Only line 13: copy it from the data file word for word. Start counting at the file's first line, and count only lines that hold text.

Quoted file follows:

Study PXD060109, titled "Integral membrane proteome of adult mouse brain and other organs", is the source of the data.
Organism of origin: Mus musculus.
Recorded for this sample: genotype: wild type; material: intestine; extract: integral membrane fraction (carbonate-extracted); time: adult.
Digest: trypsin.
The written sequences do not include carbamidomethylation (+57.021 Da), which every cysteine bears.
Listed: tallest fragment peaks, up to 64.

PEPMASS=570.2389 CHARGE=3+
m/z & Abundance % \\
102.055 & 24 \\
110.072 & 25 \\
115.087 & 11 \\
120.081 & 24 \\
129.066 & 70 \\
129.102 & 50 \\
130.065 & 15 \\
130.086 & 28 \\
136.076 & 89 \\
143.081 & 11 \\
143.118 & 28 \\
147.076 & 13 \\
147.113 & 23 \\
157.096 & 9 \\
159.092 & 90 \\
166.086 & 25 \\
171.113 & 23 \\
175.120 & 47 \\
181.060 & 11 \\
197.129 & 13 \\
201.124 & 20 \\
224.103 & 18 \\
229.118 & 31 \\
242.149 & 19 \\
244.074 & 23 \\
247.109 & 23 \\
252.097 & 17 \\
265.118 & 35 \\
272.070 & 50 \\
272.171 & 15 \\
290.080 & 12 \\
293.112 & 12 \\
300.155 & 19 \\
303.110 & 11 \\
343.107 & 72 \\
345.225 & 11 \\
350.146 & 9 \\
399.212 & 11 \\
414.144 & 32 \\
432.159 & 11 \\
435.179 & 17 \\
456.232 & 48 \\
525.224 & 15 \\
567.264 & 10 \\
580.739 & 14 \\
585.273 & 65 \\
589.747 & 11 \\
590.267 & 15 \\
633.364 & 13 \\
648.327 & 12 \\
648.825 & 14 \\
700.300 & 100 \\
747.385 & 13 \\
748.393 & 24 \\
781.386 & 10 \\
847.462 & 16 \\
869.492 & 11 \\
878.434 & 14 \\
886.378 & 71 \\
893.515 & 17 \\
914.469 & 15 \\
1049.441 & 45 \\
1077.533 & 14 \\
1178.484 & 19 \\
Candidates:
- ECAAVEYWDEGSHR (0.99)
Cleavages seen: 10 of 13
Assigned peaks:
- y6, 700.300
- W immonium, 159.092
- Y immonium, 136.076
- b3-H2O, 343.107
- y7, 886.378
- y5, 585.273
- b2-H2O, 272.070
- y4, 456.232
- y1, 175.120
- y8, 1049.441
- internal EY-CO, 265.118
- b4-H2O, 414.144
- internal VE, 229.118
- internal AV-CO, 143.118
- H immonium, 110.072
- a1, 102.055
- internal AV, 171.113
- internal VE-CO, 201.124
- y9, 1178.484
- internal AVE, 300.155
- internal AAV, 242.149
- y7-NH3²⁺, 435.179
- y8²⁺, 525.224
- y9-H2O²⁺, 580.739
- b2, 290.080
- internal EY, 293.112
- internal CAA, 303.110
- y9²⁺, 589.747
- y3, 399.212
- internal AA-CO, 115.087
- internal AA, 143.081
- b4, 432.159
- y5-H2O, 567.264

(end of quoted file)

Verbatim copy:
129.066 & 70 \\